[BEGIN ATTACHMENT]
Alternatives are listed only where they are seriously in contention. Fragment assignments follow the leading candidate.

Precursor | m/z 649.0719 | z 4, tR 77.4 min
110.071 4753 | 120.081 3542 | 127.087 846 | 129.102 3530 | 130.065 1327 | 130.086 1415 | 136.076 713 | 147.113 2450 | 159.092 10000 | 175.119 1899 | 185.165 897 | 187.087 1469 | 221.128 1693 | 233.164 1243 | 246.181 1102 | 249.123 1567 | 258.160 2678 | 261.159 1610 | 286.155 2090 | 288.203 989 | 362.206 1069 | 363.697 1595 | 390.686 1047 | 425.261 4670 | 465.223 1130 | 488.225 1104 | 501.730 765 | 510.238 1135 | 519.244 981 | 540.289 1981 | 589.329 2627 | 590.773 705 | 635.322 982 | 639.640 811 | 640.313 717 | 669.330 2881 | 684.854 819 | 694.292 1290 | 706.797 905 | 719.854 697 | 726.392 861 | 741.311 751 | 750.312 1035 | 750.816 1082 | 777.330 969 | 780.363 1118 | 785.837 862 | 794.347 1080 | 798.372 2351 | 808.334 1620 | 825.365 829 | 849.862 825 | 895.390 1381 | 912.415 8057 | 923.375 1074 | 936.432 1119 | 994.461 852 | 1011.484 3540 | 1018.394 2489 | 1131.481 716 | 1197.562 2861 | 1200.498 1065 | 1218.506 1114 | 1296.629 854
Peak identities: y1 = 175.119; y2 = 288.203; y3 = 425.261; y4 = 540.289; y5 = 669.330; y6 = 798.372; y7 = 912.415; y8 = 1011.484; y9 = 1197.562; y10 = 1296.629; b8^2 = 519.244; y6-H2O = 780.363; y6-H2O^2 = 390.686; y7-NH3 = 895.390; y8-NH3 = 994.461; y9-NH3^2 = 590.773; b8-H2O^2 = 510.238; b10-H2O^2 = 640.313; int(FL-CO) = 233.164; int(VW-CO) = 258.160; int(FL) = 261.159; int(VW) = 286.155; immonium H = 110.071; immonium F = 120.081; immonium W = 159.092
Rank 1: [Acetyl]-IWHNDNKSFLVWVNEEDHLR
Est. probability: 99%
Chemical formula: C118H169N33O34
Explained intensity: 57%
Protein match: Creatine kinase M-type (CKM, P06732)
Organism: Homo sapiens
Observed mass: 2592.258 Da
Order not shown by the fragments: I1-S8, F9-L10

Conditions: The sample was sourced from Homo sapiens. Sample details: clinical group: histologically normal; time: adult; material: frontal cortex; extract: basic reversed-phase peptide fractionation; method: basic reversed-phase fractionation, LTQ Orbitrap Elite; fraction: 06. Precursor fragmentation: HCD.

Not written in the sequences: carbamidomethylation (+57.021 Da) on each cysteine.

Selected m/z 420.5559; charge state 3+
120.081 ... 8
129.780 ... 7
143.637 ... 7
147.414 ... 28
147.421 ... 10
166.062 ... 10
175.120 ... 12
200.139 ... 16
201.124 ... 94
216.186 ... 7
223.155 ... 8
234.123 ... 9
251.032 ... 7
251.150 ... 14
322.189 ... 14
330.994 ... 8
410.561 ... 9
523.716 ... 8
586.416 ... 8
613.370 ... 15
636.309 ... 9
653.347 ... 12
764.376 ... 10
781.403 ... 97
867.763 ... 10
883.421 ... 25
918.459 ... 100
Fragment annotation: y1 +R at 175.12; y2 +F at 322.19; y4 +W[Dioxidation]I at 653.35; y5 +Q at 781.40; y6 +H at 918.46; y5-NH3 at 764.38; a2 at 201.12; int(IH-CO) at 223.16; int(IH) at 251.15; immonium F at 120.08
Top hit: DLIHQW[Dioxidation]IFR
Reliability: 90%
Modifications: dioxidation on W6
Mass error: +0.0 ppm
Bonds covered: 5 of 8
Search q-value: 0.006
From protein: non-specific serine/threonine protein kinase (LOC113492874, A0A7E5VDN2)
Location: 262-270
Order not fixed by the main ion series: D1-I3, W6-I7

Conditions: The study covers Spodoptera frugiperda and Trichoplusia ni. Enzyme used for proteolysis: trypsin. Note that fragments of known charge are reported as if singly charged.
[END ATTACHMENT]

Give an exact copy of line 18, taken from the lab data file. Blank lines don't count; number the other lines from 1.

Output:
143.637 ... 7